An unusual divorce trial that involves a Filipino man with two wives was put on pause Wednesday, when a key witness appeared to suffer a panic attack and was sent to hospital.
First Evangeline Ramirez, 61, sobbed. Then she covered her face with her hands.
Then, after the judge had called for a brief recess for her to regain her composure, Ramirez appeared to faint outside the courtroom, prompting paramedics to be called.
It was just the latest twist in a trial that’s attracted placard-bearing protesters and raised peculiar questions about the property rights of an admitted bigamist.
At the heart of the dispute is the validity of Ramirez’s marriage to Benjamin Toquero, 64. After their split last summer, it came to light he had another wife, and five children, back in the Philippines.
She insists this was news to her at the time of their breakup. She’s argued the previous marriage invalidates any claim he may have to her money and property.
But Toquero insists she always knew about the previous marriage. Divorce doesn’t exist in the Philippines and annulments are pricey.
And, even if their marriage is invalid, Toquero’s lawyer has argued that he has common-law rights to her assets, because of the past 15 and a half years the couple has spent living together and building their janitorial business.
The trigger of Ramirez’s meltdown seemed innocuous enough at the time. While she was on the stand, her lawyer had asked about the financing details of a white Chevy Malibu jointly owned by her and her husband.
Ramirez explained the vehicle had been purchased for Ramirez’s daughters and nieces, after they complained about Toquero “touching them,” she said before breaking down.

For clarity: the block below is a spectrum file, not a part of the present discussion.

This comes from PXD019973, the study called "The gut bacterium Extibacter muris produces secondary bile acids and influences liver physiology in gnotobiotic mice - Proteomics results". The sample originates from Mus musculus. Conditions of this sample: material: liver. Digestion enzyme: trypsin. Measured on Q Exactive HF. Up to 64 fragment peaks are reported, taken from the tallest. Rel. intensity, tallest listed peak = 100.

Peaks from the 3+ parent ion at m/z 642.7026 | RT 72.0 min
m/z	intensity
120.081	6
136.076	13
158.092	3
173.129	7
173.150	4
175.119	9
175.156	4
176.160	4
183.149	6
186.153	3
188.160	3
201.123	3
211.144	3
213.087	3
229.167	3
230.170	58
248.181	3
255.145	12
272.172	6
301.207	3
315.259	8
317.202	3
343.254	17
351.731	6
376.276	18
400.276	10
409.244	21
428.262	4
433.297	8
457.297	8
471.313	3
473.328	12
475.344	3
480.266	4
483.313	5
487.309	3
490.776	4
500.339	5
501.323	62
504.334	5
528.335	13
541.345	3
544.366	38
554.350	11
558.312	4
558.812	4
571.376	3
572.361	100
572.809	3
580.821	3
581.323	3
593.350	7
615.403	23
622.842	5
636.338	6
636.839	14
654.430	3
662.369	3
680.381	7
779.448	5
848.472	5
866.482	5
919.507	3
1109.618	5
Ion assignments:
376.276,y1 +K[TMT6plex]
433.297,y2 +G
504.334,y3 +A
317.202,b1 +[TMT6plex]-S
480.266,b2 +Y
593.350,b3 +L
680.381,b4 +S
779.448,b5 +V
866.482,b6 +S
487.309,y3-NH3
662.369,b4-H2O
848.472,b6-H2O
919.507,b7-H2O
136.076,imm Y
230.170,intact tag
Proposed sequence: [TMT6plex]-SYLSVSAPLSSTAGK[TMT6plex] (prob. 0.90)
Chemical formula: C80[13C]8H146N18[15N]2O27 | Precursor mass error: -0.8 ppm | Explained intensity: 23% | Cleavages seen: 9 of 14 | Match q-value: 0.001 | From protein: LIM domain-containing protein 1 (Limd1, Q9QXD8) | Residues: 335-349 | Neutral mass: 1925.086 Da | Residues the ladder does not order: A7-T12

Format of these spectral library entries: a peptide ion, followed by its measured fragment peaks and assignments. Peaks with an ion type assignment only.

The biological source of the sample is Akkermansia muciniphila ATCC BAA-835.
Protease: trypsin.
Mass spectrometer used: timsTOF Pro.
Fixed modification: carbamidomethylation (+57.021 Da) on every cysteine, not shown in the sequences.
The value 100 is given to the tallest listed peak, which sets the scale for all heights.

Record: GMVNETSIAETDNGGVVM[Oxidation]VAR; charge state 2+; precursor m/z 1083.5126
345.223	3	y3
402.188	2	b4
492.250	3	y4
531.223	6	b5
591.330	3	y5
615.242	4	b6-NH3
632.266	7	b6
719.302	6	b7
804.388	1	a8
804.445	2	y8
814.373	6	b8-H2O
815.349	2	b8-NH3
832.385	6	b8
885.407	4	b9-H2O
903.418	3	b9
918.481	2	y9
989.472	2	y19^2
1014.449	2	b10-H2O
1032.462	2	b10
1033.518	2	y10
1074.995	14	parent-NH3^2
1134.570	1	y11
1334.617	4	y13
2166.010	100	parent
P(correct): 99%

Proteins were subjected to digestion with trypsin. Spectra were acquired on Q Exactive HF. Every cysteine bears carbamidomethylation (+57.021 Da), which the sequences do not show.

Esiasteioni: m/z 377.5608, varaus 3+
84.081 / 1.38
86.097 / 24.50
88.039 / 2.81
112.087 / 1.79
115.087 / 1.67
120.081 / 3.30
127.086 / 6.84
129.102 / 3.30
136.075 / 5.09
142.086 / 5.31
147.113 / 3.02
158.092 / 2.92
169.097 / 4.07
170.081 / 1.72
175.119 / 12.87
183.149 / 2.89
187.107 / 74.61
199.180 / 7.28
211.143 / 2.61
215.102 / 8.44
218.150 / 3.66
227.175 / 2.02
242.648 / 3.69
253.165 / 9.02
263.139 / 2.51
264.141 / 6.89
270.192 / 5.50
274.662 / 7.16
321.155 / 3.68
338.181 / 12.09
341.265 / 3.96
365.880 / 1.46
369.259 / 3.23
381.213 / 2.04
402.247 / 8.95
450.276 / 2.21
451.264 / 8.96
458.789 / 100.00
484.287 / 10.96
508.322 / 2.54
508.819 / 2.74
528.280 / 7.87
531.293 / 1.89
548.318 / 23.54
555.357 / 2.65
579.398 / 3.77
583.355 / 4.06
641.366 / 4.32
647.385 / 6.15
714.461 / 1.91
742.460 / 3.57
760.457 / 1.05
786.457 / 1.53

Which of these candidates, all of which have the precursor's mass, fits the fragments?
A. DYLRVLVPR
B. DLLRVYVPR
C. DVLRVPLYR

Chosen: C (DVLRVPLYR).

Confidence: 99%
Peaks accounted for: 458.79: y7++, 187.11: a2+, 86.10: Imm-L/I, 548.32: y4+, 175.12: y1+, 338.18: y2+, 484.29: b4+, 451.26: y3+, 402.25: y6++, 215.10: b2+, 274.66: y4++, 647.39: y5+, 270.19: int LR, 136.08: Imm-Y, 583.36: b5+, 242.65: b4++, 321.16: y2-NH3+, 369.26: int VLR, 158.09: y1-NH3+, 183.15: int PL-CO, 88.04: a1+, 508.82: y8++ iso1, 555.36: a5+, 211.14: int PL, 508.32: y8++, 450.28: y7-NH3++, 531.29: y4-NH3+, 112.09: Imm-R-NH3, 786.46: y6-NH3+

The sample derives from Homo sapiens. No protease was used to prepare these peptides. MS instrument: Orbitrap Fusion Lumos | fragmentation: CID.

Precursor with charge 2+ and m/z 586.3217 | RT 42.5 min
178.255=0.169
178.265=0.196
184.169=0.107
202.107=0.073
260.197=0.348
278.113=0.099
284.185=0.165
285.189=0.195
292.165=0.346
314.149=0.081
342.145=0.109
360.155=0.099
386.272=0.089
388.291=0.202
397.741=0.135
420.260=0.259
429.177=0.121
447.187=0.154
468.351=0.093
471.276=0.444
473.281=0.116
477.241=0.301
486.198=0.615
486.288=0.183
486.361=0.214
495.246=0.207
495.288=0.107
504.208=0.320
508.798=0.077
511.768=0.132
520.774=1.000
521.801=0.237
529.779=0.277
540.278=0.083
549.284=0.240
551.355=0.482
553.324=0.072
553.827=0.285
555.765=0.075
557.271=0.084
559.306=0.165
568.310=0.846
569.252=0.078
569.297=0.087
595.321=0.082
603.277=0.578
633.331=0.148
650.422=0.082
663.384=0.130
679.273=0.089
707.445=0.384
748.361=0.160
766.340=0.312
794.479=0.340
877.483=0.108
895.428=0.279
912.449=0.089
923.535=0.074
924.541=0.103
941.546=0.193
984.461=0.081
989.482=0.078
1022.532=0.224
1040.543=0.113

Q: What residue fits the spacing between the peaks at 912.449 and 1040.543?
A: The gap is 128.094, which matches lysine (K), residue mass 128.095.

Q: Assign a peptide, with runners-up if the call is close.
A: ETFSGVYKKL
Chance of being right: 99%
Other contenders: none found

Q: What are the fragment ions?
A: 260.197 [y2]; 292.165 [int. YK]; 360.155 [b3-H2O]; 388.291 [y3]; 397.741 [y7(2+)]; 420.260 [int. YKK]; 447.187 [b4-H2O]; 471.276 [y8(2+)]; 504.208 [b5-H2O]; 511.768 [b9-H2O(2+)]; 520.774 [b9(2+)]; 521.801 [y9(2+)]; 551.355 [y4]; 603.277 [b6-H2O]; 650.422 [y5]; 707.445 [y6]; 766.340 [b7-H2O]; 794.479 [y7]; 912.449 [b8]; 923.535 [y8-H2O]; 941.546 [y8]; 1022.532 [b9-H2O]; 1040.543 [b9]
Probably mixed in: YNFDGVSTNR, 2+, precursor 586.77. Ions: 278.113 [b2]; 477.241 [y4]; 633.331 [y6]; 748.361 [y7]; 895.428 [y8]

Much of the three-day trial has dwelled on the pedestrian details of the working lives and possessions of each spouse, while these allegations of abuse have lurked in the background.
A court-filed statement by one of Ramirez’s daughters, Sarah Yvonne, accuses Toquero of making sexual advances to her and other employees at the cleaning business. Toquero denies this.
In court documents, he admits to having committed adultery with a woman in 1997. The couple separated twice, but made amends.
Toquero lost his job as a janitor with the Department of Education. Two supervisors accused him of kissing them and touching their groins, according to court documents.
Toquero denies all this in a court-filed statement, accusing one woman of being “a big liar, jealous, mean and bossy,” and the other of plotting a “conspiracy to destroy my life.”
He eventually received a $12,000 settlement from the government, he says in a court filing.
Ramirez has accused Toquero of sexually abusing her. He also denies this.
Toquero insists he’s the one being harassed. In court statements, he alleges that Ramirez routinely threatened to have him deported.
From the moment he arrived at the airport, Ramirez put him to work at her janitorial business and only provided him a monthly allowance of several hundred dollars, he writes in a court document.
Ramirez has suffered panic attacks before. She was sent to hospital in June of 2010, after she and Toquero had an argument.
Toquero was later charged with uttering threats, after Ramirez told RCMP he had threatened to burn their house down. He was issued a peace bond that required him to stay away from her for one year.
Ramirez grew increasingly agitated on Wednesday morning after she took the stand. She frequently gave confusing and contradictory answers to questions about the value and ownership of assets.
Judge Leigh Gower frequently reprimanded Ramirez’s lawyer, Carrie Burbidge, for asking vague questions, until she was reduced to tears. The judge apologized and briefly adjourned.
Ramirez broke down a short time later.
Her hospitalization on Wednesday prompted lawyers to adjourn the trial, which was set to adjourn that afternoon. It’s now to resume today, if Ramirez is fit to appear. Otherwise, it will resume on September 28.
Contact John Thompson at